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Counting Civilian CasualtiesAn Introduction to Recording and Estimating Nonmilitary Deaths in Conflict$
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Taylor B. Seybolt, Jay D. Aronson, and Baruch Fischhoff

Print publication date: 2013

Print ISBN-13: 9780199977307

Published to Oxford Scholarship Online: May 2013

DOI: 10.1093/acprof:oso/9780199977307.001.0001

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Introduction

Introduction

Chapter:
(p.3) 1 Introduction
Source:
Counting Civilian Casualties
Author(s):

Taylor B. Seybolt

Jay D. Aronson

Baruch Fischhoff

Publisher:
Oxford University Press
DOI:10.1093/acprof:oso/9780199977307.003.0001

The introductory chapter establishes the importance of knowing how many people die in violent conflicts, and the challenges that must be met to create accurate accounts. To obtain reliable figures on who died, where, and when, researchers must overcome the practical problems of tallying the dead and injured during wars and rebellions, and also circumvent rival parties’ attempts to distort those numbers. Creating authoritative records and counts requires rigorous attention to detail. Without it, recording and counting can promote conflict, rather than peace, as the parties fight over perceived injustices. Accordingly, accurate, accepted records and counts of civilian casualties are fundamental to peacebuilding. The chapter provides a précis of subsequent chapters, which introduce nonspecialists to the science, its controversies, and the debate over what constitutes reliable, valid, and useful data on violence.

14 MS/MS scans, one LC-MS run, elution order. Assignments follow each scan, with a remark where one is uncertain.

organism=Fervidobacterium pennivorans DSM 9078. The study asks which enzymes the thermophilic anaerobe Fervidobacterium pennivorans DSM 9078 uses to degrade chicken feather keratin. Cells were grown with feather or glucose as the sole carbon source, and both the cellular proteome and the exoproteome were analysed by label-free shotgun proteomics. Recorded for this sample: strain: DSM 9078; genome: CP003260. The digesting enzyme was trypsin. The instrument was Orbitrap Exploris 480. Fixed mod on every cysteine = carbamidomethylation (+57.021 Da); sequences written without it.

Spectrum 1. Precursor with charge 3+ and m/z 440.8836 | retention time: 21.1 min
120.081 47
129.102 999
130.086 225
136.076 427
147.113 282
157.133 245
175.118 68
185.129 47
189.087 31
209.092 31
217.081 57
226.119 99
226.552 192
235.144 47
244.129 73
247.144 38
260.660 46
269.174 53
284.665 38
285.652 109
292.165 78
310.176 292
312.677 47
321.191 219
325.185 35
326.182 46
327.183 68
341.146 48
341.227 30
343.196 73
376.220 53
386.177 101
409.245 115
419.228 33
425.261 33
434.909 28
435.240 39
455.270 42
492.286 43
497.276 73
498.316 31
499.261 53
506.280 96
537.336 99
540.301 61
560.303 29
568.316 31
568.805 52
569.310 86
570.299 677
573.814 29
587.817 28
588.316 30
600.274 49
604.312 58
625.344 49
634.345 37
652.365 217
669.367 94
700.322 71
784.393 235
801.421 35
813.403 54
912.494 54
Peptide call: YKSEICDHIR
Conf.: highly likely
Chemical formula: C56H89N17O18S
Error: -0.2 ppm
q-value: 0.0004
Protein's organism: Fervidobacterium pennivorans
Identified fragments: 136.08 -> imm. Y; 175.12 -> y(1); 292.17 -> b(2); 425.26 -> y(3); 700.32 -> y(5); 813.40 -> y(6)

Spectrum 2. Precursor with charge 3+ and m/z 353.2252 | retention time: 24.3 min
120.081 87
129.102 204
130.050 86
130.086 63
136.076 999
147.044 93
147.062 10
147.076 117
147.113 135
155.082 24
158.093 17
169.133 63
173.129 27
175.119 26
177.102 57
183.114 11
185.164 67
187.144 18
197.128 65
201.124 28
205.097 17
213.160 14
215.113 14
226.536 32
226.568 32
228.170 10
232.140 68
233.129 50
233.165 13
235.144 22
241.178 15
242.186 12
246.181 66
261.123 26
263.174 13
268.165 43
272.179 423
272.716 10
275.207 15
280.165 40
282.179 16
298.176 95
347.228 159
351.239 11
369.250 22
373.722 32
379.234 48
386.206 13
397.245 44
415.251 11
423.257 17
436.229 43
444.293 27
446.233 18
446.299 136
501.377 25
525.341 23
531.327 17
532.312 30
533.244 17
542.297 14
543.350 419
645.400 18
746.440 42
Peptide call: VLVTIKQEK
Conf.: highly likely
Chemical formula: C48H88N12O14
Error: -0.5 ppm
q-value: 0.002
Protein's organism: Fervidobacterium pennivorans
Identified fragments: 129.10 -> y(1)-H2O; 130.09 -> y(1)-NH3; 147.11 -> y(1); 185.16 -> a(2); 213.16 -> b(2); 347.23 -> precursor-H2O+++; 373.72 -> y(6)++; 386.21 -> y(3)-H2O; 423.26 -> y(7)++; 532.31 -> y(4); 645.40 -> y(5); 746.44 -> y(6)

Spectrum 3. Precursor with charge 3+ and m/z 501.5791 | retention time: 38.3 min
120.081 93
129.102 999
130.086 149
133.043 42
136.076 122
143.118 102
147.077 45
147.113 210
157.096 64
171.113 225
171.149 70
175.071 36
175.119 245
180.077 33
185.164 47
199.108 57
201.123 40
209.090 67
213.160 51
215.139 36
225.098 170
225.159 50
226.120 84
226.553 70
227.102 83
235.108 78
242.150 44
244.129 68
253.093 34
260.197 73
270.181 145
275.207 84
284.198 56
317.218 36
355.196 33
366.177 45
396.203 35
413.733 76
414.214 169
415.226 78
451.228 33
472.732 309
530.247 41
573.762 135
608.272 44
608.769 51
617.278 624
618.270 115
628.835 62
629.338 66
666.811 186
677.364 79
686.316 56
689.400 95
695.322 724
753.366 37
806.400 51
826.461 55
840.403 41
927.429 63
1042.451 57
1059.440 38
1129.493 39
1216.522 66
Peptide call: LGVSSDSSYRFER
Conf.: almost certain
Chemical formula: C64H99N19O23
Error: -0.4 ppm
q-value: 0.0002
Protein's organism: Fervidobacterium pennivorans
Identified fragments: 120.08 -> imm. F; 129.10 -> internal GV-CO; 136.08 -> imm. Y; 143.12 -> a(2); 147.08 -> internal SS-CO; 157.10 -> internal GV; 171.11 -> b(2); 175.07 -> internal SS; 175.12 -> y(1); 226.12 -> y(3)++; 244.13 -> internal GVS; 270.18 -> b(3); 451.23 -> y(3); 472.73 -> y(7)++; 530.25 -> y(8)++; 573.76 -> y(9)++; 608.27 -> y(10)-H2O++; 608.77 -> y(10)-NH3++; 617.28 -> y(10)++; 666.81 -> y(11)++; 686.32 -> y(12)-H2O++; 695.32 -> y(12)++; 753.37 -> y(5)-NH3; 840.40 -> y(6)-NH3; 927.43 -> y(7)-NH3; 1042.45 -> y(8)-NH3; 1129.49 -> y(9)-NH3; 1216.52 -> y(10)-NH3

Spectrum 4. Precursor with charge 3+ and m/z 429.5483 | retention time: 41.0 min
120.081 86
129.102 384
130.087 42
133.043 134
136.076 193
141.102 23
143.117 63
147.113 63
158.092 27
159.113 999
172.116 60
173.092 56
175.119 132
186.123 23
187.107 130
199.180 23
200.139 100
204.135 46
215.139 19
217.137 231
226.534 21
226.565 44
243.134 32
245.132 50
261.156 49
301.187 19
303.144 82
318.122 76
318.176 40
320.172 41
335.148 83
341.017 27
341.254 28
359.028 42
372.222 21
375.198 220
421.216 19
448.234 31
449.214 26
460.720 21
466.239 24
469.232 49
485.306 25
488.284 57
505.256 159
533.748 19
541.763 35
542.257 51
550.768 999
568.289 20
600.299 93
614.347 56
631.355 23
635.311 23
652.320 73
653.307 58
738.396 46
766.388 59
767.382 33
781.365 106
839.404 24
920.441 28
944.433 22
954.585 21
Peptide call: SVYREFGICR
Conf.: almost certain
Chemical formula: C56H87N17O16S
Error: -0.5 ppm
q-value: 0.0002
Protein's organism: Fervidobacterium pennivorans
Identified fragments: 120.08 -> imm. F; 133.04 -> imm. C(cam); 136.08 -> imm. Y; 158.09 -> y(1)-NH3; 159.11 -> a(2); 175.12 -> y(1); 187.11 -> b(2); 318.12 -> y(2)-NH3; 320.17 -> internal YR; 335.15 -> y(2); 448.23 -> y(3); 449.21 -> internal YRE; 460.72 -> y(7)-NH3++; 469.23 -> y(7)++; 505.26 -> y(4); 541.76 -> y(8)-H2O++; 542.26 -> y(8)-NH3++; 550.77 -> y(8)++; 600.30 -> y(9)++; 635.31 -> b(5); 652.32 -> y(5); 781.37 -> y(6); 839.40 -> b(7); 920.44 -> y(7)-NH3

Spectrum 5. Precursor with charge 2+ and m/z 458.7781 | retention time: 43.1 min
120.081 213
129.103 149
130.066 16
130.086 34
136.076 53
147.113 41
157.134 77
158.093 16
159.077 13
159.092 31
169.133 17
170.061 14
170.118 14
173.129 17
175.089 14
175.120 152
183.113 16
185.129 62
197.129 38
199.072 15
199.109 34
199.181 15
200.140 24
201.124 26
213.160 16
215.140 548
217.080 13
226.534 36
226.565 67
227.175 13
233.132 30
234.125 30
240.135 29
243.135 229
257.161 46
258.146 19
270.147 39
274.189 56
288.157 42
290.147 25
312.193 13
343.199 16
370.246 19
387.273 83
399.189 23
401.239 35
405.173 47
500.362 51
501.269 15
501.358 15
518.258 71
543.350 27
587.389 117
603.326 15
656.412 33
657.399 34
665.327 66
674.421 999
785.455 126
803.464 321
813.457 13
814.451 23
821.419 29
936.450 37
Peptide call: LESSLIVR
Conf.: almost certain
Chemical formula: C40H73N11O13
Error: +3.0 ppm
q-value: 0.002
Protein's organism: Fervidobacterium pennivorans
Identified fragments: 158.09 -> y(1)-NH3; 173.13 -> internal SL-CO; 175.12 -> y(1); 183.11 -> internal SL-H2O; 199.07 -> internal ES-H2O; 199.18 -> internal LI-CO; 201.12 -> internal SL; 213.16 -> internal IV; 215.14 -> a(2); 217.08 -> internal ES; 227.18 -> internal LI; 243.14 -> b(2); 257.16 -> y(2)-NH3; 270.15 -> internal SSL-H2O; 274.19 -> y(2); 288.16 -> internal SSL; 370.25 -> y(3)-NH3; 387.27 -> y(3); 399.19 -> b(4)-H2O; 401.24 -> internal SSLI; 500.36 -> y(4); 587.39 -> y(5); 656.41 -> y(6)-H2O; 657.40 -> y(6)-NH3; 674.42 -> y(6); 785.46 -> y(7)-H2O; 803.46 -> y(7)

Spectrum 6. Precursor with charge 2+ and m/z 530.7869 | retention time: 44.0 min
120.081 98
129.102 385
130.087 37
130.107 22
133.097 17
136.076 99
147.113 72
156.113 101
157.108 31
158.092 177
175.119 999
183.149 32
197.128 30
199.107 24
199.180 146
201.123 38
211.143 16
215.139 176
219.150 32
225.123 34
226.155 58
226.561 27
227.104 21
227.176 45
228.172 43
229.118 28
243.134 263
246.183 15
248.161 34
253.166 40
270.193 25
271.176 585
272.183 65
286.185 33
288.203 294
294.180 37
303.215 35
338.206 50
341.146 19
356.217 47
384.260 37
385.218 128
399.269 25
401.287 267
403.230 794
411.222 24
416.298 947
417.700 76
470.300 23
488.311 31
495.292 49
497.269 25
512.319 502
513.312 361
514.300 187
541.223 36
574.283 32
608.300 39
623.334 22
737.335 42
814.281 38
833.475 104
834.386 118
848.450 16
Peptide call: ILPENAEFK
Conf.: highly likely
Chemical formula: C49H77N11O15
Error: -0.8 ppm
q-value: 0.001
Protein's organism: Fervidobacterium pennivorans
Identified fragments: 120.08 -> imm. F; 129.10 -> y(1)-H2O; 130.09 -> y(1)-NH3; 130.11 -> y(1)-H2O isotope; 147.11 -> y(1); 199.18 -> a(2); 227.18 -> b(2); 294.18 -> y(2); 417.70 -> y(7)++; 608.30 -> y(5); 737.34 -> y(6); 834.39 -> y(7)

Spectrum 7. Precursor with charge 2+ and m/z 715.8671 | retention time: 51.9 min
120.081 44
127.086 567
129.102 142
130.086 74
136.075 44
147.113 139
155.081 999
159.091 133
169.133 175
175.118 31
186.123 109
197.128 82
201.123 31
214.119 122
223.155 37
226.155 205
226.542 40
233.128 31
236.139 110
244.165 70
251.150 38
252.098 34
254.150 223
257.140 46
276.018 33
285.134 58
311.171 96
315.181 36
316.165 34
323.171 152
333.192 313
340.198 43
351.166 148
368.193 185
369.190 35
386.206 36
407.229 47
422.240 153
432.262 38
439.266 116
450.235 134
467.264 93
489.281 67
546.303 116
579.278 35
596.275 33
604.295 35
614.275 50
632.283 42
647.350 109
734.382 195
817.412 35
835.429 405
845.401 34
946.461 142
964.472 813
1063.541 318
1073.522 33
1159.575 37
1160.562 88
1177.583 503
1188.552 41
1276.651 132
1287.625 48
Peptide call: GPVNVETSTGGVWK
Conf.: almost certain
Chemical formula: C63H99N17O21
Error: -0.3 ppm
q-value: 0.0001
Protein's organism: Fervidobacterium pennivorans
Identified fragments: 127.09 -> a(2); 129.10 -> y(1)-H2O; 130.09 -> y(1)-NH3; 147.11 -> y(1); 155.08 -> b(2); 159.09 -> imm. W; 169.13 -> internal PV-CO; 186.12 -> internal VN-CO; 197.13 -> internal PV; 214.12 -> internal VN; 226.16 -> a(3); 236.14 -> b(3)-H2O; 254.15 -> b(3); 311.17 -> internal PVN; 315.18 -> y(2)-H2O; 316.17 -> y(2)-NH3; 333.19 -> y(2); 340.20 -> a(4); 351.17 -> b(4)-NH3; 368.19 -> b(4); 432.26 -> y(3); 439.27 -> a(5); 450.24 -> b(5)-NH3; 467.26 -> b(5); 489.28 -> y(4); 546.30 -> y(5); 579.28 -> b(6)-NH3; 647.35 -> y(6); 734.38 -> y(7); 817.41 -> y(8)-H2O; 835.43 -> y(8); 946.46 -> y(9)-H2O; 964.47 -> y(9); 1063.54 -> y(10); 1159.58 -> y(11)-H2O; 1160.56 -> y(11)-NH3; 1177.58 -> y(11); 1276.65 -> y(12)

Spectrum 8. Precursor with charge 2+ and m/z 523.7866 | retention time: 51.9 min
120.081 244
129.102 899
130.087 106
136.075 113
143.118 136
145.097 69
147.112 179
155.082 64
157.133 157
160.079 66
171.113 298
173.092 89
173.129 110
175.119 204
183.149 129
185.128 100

Keywords:   civilian casualties, methodology, peacebuilding, science, war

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